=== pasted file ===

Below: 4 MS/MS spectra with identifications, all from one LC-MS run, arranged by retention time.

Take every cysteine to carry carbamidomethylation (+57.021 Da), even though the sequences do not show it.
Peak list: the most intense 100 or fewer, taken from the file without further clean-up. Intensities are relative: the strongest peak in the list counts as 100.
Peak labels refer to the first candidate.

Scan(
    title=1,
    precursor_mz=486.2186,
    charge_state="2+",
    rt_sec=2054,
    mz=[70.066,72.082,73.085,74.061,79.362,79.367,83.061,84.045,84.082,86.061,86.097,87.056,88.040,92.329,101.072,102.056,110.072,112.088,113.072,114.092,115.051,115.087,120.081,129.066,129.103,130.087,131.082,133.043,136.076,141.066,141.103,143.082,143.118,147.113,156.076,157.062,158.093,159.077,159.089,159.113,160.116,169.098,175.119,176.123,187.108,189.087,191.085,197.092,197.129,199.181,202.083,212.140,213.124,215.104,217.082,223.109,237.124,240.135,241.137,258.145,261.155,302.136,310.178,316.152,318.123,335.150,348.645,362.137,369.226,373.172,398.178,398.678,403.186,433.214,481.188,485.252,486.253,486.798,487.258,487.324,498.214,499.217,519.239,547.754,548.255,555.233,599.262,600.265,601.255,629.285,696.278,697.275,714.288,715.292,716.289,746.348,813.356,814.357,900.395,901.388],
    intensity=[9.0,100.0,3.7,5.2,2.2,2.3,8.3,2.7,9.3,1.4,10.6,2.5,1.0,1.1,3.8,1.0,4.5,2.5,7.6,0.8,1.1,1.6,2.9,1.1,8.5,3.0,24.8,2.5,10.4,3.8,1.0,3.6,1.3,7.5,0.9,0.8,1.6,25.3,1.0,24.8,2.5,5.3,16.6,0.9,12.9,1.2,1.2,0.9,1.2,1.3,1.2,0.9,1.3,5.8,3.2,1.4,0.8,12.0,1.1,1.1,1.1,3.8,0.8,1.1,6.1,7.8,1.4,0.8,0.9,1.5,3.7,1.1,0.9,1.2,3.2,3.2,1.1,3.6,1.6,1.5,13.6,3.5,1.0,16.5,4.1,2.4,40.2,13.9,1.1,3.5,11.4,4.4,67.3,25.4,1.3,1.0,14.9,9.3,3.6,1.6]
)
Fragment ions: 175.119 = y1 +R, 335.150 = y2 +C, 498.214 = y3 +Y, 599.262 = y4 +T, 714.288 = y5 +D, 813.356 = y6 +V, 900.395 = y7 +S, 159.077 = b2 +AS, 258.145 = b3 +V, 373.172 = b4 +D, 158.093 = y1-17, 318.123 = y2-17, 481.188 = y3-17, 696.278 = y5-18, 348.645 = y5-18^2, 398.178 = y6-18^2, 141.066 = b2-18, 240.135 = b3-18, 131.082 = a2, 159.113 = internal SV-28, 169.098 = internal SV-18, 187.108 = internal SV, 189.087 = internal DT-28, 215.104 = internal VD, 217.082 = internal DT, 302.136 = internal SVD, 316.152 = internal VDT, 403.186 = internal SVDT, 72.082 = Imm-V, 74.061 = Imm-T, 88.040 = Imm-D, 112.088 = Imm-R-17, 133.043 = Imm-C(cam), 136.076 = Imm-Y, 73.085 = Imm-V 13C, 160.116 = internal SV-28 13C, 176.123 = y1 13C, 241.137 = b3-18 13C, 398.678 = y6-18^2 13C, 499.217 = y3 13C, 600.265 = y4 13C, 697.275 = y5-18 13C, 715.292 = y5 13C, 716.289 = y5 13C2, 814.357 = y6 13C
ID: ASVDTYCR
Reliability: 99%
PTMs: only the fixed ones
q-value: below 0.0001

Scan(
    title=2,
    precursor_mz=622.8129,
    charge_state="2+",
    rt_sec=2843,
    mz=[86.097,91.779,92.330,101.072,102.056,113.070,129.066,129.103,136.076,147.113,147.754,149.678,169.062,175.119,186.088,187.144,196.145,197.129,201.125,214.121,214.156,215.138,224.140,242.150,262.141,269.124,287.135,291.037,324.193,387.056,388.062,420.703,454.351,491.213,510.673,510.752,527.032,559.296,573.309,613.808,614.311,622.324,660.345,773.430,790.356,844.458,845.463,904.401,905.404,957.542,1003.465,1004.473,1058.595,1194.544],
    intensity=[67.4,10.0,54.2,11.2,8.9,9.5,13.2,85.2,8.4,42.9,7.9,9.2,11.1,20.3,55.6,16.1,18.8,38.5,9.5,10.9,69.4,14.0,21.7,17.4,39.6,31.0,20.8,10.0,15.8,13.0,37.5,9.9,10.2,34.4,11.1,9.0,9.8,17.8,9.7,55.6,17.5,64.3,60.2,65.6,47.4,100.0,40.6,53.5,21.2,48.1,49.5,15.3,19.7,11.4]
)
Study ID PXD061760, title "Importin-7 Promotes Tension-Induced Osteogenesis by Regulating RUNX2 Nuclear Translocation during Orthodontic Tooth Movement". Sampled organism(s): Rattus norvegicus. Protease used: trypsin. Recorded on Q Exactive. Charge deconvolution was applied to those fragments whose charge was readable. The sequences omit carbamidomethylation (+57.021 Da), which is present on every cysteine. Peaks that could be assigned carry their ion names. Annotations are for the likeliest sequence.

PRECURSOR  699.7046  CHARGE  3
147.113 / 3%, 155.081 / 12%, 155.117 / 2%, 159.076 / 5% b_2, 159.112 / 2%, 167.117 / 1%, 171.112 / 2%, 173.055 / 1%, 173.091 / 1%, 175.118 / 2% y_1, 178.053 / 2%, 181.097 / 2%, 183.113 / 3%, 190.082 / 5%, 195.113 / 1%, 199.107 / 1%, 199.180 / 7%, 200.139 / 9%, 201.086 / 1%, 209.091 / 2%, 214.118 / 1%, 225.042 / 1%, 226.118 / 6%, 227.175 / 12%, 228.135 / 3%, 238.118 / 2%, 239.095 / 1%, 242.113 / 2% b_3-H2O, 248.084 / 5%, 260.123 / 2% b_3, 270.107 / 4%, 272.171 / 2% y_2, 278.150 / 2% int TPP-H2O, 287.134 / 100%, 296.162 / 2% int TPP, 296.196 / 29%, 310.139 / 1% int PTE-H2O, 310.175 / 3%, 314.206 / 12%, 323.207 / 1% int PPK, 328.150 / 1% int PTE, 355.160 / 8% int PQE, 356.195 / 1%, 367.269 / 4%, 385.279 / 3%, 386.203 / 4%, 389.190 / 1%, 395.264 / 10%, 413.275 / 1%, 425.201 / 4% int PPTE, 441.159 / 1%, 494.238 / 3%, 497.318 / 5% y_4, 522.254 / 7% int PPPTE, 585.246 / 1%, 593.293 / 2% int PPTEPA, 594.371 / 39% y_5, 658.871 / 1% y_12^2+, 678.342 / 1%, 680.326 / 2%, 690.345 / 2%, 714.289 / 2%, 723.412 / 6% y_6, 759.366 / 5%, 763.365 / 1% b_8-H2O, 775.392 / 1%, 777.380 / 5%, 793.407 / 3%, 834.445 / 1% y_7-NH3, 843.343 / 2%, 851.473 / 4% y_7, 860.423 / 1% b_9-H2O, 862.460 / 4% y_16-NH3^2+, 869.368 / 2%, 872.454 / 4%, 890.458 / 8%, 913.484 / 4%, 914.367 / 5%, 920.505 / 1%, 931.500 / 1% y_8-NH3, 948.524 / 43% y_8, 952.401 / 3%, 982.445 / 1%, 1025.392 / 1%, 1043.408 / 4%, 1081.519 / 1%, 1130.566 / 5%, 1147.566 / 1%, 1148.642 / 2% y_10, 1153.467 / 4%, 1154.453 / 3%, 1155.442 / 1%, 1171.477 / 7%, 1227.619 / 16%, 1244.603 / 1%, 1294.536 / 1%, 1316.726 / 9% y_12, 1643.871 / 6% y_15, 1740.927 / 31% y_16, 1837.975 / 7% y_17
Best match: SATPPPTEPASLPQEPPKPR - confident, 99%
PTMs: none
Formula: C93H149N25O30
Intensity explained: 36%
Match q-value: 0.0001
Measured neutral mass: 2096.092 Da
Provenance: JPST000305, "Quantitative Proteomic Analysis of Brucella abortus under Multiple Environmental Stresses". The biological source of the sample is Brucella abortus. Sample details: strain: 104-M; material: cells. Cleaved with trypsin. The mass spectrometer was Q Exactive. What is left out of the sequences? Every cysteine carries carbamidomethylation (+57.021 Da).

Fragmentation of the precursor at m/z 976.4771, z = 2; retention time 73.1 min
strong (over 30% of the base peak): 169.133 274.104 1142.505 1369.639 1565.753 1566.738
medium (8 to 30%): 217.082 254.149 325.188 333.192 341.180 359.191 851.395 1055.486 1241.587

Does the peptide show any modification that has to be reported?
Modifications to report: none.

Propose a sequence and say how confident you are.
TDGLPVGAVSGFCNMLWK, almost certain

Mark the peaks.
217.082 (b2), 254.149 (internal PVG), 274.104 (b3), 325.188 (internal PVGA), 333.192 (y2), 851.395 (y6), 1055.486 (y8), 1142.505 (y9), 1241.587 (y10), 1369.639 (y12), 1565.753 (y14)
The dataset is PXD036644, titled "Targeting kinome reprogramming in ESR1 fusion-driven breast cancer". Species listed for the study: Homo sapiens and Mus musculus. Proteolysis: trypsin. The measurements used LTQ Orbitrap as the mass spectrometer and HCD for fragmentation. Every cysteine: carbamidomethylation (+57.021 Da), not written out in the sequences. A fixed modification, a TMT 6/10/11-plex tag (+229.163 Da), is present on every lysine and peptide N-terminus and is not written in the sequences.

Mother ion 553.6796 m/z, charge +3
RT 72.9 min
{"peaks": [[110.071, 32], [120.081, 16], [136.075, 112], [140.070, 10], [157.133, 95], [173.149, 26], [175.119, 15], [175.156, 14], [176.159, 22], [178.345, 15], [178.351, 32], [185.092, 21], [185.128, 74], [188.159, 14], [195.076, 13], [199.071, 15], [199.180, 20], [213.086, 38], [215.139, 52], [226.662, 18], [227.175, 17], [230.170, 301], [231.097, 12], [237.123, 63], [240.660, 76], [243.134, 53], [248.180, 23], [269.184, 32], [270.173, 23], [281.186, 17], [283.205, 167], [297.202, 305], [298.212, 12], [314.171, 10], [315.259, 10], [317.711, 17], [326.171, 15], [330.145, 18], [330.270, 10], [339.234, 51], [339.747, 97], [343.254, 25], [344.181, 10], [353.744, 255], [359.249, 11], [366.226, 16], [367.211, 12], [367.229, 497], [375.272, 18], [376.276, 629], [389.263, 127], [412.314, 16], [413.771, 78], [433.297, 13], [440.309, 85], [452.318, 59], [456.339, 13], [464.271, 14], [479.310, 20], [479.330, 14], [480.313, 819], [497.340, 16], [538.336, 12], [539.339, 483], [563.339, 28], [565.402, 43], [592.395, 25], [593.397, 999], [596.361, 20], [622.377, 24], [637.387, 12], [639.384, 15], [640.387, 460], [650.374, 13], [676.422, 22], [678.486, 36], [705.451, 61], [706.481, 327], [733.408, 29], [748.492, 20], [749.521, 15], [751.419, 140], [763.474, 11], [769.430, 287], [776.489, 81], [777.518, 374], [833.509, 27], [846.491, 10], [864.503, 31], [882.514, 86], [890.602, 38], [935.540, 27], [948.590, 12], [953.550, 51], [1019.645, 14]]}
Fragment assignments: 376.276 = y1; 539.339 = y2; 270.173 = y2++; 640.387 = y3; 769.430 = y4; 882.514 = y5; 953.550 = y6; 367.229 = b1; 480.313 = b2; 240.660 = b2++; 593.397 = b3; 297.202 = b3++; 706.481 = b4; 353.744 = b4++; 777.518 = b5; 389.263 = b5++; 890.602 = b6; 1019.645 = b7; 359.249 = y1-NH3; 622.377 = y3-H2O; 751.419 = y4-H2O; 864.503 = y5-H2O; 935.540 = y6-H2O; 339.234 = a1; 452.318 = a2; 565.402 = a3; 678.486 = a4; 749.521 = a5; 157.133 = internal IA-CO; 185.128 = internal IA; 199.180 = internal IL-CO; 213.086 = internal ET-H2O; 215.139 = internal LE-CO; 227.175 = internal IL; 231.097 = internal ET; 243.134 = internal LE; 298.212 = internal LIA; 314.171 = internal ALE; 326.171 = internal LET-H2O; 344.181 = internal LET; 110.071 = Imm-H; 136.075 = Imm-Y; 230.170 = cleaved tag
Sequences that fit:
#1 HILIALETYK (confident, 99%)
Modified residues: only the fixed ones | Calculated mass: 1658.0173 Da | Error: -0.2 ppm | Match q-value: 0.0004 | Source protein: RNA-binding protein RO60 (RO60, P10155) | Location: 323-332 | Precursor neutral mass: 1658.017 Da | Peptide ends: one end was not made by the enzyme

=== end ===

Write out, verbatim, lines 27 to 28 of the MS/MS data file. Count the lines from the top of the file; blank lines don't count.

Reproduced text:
PRECURSOR  699.7046  CHARGE  3
147.113 / 3%, 155.081 / 12%, 155.117 / 2%, 159.076 / 5% b_2, 159.112 / 2%, 167.117 / 1%, 171.112 / 2%, 173.055 / 1%, 173.091 / 1%, 175.118 / 2% y_1, 178.053 / 2%, 181.097 / 2%, 183.113 / 3%, 190.082 / 5%, 195.113 / 1%, 199.107 / 1%, 199.180 / 7%, 200.139 / 9%, 201.086 / 1%, 209.091 / 2%, 214.118 / 1%, 225.042 / 1%, 226.118 / 6%, 227.175 / 12%, 228.135 / 3%, 238.118 / 2%, 239.095 / 1%, 242.113 / 2% b_3-H2O, 248.084 / 5%, 260.123 / 2% b_3, 270.107 / 4%, 272.171 / 2% y_2, 278.150 / 2% int TPP-H2O, 287.134 / 100%, 296.162 / 2% int TPP, 296.196 / 29%, 310.139 / 1% int PTE-H2O, 310.175 / 3%, 314.206 / 12%, 323.207 / 1% int PPK, 328.150 / 1% int PTE, 355.160 / 8% int PQE, 356.195 / 1%, 367.269 / 4%, 385.279 / 3%, 386.203 / 4%, 389.190 / 1%, 395.264 / 10%, 413.275 / 1%, 425.201 / 4% int PPTE, 441.159 / 1%, 494.238 / 3%, 497.318 / 5% y_4, 522.254 / 7% int PPPTE, 585.246 / 1%, 593.293 / 2% int PPTEPA, 594.371 / 39% y_5, 658.871 / 1% y_12^2+, 678.342 / 1%, 680.326 / 2%, 690.345 / 2%, 714.289 / 2%, 723.412 / 6% y_6, 759.366 / 5%, 763.365 / 1% b_8-H2O, 775.392 / 1%, 777.380 / 5%, 793.407 / 3%, 834.445 / 1% y_7-NH3, 843.343 / 2%, 851.473 / 4% y_7, 860.423 / 1% b_9-H2O, 862.460 / 4% y_16-NH3^2+, 869.368 / 2%, 872.454 / 4%, 890.458 / 8%, 913.484 / 4%, 914.367 / 5%, 920.505 / 1%, 931.500 / 1% y_8-NH3, 948.524 / 43% y_8, 952.401 / 3%, 982.445 / 1%, 1025.392 / 1%, 1043.408 / 4%, 1081.519 / 1%, 1130.566 / 5%, 1147.566 / 1%, 1148.642 / 2% y_10, 1153.467 / 4%, 1154.453 / 3%, 1155.442 / 1%, 1171.477 / 7%, 1227.619 / 16%, 1244.603 / 1%, 1294.536 / 1%, 1316.726 / 9% y_12, 1643.871 / 6% y_15, 1740.927 / 31% y_16, 1837.975 / 7% y_17